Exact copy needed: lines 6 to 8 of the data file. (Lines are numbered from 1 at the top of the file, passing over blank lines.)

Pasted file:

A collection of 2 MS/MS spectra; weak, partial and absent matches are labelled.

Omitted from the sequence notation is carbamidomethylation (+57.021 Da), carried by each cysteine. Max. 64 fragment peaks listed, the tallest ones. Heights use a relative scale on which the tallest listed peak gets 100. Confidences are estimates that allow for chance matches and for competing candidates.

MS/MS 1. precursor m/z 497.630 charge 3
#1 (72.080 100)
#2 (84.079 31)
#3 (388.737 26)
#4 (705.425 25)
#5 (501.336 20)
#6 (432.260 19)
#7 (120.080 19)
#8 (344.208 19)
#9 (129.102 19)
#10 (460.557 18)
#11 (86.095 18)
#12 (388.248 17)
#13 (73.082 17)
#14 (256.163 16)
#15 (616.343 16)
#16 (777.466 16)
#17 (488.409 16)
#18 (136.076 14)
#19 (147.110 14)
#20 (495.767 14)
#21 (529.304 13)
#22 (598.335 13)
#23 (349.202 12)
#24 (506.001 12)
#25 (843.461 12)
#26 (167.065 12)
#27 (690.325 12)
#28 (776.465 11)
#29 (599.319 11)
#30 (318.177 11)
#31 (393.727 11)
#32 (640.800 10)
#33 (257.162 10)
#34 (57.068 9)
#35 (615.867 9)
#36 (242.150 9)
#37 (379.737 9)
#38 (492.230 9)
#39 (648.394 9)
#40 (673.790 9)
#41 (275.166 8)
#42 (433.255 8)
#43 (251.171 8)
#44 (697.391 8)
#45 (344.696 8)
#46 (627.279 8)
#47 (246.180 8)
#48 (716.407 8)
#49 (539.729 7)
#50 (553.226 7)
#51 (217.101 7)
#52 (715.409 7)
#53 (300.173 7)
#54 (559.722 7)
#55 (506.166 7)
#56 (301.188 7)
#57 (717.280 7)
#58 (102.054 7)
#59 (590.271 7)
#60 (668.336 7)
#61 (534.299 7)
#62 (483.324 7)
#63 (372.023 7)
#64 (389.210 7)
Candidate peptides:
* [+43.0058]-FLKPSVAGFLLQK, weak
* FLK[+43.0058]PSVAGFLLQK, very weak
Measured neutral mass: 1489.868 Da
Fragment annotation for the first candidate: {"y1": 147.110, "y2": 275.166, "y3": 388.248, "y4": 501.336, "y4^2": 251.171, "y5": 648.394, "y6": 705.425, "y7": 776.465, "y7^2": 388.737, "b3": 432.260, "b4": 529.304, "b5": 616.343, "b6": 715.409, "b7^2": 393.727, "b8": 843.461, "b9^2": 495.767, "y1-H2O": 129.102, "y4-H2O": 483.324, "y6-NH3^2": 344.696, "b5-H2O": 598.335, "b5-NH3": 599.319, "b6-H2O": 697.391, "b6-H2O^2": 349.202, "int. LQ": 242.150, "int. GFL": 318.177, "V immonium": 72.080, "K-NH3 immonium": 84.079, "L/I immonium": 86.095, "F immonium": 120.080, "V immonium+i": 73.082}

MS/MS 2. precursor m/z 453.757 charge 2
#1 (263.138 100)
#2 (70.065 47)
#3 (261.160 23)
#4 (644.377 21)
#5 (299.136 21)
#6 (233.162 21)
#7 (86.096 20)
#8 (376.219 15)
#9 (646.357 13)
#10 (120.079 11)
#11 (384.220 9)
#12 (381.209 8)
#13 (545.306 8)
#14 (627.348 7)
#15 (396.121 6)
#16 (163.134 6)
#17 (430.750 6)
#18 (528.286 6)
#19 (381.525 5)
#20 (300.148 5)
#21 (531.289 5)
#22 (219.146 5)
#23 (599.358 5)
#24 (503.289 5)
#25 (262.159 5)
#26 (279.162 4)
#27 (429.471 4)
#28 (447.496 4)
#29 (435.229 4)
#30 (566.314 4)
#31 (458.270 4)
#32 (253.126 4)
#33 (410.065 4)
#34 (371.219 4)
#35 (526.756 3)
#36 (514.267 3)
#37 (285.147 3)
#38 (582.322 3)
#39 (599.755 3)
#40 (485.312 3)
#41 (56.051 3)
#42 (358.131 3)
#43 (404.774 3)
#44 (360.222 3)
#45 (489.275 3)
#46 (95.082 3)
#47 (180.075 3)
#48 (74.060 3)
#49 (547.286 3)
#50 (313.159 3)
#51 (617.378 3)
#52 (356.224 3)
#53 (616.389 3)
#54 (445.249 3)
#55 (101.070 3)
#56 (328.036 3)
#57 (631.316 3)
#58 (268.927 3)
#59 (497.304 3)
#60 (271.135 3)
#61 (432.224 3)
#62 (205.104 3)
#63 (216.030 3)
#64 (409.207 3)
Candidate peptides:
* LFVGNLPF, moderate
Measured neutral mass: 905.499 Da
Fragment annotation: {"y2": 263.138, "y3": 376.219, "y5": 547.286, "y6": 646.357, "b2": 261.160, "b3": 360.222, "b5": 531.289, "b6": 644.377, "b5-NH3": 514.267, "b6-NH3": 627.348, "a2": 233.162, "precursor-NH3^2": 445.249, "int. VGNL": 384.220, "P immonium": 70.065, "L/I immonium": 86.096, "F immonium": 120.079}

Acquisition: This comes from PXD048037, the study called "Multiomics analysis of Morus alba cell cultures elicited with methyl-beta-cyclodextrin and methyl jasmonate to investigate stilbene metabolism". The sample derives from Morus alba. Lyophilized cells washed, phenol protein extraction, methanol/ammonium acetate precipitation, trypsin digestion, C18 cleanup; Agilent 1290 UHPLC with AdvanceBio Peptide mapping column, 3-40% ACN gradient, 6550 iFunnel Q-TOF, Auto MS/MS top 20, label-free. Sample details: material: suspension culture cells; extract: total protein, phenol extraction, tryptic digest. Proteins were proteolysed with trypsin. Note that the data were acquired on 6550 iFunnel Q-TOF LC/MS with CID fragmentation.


#3 (388.737 26)
#4 (705.425 25)
#5 (501.336 20)